Feltham Burial Board purchased land called The Long Pightle in 1885 for a new cemetery, which was consecrated in 1886; part of the land was later fenced off and temporarily used for allotments. There used to be a mortuary here, and the main entrance on Ashford Road has more recent gates, with older ornamental gates on the corner opposite St Dunstan's Church. The cemetery is surrounded by low walls that have lost their original railings. Mature yews line the path from the entrance with mature conifers along the boundary with Sunbury Road where there is an early C20th lych-gate. The cemetery is laid out on a grid pattern and has graves set among grass and scattered trees.
The information shown above was correct at the time of the last update 01/11/2005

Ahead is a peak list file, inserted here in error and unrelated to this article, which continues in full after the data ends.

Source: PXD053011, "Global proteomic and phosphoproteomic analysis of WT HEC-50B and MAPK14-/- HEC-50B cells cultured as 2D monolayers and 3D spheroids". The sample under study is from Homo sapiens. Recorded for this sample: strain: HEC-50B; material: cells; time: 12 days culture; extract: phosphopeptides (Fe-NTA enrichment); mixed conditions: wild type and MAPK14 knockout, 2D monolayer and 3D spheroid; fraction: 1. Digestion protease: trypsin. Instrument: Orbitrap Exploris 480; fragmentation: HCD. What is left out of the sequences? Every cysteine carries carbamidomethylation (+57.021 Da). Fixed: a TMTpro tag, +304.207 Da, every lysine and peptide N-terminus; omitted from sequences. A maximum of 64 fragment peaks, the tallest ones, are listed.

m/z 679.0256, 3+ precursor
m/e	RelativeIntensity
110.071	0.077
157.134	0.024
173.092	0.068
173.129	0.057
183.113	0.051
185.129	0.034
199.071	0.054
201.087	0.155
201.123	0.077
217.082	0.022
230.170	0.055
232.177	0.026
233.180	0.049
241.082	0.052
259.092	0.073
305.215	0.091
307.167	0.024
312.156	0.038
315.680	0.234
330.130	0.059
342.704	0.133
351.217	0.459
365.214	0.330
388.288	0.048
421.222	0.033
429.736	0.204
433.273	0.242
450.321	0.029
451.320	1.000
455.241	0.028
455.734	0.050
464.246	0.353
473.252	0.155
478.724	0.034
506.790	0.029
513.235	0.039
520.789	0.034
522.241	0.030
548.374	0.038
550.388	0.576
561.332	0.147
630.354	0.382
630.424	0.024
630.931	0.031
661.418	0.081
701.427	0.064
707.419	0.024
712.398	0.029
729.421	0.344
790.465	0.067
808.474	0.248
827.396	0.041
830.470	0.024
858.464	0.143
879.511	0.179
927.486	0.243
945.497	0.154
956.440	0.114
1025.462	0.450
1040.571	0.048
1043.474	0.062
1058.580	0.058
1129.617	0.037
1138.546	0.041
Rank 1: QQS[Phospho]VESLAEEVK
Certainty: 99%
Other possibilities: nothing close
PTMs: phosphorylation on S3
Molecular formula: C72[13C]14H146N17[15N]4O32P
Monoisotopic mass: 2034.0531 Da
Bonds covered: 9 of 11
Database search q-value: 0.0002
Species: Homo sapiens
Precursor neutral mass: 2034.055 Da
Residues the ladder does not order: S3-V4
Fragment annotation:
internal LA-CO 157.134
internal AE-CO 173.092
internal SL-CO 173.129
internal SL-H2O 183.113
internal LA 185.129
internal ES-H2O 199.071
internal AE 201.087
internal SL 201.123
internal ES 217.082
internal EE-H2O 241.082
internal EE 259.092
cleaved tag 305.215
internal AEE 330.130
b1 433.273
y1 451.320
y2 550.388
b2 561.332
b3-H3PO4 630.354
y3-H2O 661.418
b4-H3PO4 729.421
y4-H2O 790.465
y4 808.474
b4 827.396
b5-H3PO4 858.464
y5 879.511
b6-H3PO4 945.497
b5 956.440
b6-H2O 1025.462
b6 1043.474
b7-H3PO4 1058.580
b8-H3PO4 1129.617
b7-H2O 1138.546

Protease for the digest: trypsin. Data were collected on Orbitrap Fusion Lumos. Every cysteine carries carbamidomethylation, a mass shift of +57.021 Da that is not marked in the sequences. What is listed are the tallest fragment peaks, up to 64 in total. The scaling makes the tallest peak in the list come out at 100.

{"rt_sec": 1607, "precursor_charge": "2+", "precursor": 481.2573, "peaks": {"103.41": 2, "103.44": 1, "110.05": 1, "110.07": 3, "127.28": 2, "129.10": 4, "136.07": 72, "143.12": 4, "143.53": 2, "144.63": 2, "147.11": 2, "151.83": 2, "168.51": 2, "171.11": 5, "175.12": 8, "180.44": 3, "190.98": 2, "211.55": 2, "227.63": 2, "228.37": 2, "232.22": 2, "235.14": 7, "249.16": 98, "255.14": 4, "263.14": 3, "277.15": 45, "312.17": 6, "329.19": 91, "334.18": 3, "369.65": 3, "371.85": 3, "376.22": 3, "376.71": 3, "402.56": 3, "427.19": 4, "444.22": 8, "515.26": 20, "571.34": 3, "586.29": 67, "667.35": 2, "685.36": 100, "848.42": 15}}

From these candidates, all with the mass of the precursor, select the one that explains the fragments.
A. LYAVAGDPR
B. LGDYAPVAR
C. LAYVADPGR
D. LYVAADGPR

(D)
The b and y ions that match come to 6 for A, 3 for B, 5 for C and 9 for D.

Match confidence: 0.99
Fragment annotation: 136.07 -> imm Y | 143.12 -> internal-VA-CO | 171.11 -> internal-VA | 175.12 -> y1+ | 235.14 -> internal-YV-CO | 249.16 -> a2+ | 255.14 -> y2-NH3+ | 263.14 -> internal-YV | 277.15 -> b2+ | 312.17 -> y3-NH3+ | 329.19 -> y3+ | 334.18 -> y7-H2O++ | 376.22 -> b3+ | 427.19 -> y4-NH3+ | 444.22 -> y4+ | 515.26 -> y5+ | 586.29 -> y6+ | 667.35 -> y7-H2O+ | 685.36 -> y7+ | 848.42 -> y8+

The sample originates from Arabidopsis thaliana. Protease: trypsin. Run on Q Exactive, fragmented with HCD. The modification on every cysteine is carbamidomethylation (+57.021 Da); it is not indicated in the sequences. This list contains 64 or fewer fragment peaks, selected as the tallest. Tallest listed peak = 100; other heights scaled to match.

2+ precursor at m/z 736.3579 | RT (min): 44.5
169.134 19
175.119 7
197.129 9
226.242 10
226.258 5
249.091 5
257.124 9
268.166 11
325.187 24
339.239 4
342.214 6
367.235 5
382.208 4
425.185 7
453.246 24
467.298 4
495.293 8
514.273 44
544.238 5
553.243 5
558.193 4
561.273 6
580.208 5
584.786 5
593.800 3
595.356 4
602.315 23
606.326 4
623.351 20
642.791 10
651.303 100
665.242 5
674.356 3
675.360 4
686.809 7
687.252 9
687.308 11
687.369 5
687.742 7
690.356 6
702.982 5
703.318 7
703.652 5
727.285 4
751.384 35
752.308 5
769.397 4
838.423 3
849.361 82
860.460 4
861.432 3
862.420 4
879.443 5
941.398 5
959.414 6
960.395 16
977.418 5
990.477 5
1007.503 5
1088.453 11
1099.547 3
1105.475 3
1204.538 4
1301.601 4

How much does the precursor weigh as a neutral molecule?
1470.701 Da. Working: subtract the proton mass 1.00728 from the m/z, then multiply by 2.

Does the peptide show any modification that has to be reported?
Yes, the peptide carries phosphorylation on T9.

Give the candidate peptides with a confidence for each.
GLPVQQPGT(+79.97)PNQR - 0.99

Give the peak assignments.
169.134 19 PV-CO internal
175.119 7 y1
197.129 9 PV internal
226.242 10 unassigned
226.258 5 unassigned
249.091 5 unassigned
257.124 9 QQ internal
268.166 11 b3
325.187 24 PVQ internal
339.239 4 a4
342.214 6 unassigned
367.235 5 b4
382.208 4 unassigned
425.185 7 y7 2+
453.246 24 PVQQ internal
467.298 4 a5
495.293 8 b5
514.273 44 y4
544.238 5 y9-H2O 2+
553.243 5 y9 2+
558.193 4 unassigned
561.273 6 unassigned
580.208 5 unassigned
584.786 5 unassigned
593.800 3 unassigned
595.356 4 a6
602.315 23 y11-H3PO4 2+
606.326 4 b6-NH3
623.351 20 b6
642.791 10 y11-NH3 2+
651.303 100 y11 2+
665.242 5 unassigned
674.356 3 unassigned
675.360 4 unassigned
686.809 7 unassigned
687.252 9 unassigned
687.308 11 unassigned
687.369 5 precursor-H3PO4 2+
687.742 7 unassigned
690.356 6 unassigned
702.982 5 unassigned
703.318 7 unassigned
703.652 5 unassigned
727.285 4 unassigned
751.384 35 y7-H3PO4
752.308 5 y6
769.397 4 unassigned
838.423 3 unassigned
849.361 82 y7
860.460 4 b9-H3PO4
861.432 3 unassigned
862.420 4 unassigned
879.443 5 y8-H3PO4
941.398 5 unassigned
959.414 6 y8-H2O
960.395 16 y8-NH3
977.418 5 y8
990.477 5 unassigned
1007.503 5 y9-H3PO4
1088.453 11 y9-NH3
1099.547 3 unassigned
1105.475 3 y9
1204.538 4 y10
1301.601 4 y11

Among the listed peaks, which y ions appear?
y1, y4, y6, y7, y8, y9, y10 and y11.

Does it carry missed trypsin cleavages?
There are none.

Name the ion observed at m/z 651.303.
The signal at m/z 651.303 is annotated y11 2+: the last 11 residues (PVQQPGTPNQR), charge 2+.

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The information below is taken from the relevant Local Authority's planning legislation, which was correct at the time of research but may have been amended in the interim. Please check with the Local Authority for latest planning information.
The picturesque lych-gate was built in memory of E L Benyon of Oak House, Feltham Hill, erected by his wife and sister in 1903. Near the lych-gate are nine war graves where children from Feltham Hill School place flowers every Armistice Day. Among those buried in the cemetery are A W Smith and his father. A W Smith developed market gardening in Feltham, which became famous for supplying London markets with fruit and vegetables after the railway opened and enabled easy distribution. Smith had the largest tomato greenhouses in the world at the time and developed new varieties such as the 'Feltham First' pea.
Bridget Cherry and Nikolaus Pevsner, 'The Buildings of England London 3: North West' (Penguin, 1999 edition); Feltham Heritage Trails: 2. Feltham Village (n.d.)